When you're back where you were, with your right arm around his neck, bring the halter up near his right eye so he can see it (he won't be able to focus on it if you make it magically appear in front of his nose), then move it slowly in front of his nose and hold it open with both hands. We put the halter on the right side so when he turns away from it, he'll be turning towards you. That will sort of balance him between your face and the halter. If he's learned to raise his nose out of range of the halter, you can counter this by bringing the halter down toward his nose instead of up. If he's a big llama and you're short, I'm afraid you're just going to have to outlast him. Hold the halter as high as you can, then wait for and reward any relaxation of the neck or dropping of his nose. I know it isn't easy to stand with your arms up, but it isn't easy for him to stand with his neck stiff and his nose up either. If he needs to escape at this moment, that's OK, don't try to hold him. Push him several times around the pen and then start again. The moment he stands with the halter in front of his face, held in both your hands, be SURE to reward him by giving him his space for a moment.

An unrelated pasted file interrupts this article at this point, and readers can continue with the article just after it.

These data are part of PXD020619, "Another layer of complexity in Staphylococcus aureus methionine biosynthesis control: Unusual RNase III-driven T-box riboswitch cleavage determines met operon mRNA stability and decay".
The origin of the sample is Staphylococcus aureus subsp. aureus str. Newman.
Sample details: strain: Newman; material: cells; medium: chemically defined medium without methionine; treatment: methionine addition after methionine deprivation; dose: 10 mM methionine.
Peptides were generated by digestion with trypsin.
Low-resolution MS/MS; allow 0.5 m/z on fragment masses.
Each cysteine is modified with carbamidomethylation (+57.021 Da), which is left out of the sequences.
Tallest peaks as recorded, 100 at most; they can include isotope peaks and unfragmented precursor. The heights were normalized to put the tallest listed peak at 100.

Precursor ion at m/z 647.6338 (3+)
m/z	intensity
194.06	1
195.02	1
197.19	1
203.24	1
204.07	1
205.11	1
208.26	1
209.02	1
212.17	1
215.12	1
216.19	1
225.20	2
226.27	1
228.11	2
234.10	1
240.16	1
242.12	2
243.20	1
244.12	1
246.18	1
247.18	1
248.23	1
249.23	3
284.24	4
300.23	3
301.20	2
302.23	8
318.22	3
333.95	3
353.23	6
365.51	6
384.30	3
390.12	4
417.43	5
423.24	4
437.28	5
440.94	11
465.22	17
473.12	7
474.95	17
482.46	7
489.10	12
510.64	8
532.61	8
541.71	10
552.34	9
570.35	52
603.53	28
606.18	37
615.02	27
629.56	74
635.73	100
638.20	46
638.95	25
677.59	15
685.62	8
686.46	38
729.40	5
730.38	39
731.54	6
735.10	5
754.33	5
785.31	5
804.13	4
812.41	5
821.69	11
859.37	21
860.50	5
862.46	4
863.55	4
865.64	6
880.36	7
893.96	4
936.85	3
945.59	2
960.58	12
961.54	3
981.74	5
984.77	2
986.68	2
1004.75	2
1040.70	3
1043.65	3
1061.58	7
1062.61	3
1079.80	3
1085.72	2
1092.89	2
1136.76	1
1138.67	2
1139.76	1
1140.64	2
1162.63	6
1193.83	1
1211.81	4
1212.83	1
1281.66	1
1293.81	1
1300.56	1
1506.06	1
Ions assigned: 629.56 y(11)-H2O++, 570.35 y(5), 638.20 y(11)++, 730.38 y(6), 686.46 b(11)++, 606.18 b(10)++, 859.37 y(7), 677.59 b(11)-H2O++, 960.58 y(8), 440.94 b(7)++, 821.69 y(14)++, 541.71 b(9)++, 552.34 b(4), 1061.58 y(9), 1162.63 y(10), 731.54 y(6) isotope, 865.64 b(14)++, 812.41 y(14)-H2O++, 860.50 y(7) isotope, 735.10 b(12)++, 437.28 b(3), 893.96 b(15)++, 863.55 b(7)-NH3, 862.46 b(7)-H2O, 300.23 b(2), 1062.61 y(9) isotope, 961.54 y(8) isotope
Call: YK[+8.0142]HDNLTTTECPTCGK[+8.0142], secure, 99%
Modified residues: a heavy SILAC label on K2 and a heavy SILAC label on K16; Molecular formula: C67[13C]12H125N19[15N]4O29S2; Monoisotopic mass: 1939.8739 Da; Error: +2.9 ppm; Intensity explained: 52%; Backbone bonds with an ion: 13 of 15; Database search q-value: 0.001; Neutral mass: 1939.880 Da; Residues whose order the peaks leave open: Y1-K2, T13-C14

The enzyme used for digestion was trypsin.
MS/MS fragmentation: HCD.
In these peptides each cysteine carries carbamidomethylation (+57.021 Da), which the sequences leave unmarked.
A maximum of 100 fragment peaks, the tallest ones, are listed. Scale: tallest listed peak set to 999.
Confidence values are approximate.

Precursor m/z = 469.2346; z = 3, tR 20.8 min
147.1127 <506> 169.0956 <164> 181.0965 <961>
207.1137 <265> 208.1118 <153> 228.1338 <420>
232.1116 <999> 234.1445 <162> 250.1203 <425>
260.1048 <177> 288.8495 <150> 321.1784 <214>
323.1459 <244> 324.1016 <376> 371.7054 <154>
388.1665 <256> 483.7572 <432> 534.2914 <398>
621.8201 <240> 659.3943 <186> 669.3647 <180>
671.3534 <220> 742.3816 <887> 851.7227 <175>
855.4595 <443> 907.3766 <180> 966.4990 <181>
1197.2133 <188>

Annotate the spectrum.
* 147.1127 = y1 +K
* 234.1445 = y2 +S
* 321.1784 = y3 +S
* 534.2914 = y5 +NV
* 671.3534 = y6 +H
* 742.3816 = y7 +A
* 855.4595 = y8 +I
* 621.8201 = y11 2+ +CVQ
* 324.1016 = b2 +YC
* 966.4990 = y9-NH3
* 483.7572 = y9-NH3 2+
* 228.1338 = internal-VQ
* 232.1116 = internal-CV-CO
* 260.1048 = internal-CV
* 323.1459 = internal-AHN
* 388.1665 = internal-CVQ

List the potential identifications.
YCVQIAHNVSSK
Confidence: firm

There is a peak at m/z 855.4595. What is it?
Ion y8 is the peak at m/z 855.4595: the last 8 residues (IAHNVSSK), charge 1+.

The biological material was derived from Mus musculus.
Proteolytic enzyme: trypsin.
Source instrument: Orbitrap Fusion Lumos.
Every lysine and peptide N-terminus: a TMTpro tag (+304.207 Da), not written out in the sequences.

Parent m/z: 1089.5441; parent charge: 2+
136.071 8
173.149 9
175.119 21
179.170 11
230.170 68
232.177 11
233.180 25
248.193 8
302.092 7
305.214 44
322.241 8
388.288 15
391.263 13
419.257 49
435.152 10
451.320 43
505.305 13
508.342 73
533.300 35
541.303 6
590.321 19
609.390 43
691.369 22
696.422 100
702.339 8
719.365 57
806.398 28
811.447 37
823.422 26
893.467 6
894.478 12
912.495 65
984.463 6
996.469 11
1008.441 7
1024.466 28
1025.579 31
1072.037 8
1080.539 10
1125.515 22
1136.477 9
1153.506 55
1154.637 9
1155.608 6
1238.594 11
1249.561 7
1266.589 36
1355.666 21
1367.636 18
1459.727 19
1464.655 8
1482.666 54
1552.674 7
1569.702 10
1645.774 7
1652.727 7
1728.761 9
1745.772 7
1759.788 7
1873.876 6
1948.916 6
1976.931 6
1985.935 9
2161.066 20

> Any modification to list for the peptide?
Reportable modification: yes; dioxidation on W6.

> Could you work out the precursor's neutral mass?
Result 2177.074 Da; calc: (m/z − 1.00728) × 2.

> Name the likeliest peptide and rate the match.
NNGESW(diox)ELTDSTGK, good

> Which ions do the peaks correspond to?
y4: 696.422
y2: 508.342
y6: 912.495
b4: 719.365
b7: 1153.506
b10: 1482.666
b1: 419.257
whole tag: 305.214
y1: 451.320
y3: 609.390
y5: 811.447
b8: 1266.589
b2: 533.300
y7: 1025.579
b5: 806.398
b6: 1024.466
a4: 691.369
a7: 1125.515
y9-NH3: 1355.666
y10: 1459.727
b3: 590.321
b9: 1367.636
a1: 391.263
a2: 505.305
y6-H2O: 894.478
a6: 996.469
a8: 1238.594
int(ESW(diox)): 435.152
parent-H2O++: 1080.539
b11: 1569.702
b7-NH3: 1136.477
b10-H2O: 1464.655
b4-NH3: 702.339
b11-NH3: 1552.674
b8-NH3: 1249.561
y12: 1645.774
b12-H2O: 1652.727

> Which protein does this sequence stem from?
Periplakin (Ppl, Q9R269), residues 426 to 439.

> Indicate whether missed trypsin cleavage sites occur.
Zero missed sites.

Thinking of the situation from his point of view, he has allowed you to get close to him and trap him, and now you're trying to put some strange scary thing on his face. When you get to the point of putting the halter on his nose, your explanations need to be very clear, your rewards obvious, and your plans less important than what's happening. If you jam the halter on his face, you're confirming his worst fears and wiping out all the good you've done so far. Open the halter so he can put his nose into it, and hold it calmly between your two hands near his nose. Don't jerk it around but slowly follow his nose as he moves it here and there to avoid the halter. When his nose points toward the halter, take the halter away. That's right, reward him for having his nose in the right position. There's nothing more frustrating than spending 15 years with a llama that needs to be wrestled into a halter! It may not be quite that simple, of course, especially if you're retraining. Your brain is bigger than his, though, and you can wait for the behaviour you want. Maybe he won't casually move his nose into the right position. Maybe his neck and shoulders will go tight, his eyes will be squeezed shut, and his head will be jammed into the wall so hard you can barely get your right arm around his neck. Poor frightened baby! You need to be the relaxed one, unfrustrated one. Simply stand with the halter near his nose, and wait, wait, wait for that instant of relaxation where the nose turns a quarter inch toward the halter. Wow! Take the halter away to reward him. Imagine his surprise that you didn't wrestle with him! He's taking another huge step toward trusting you. Start again. When he's relaxed enough to stand with his nose pointed at the opening in the halter, you can start moving the halter toward his nose and away from it, and finally slipping it on.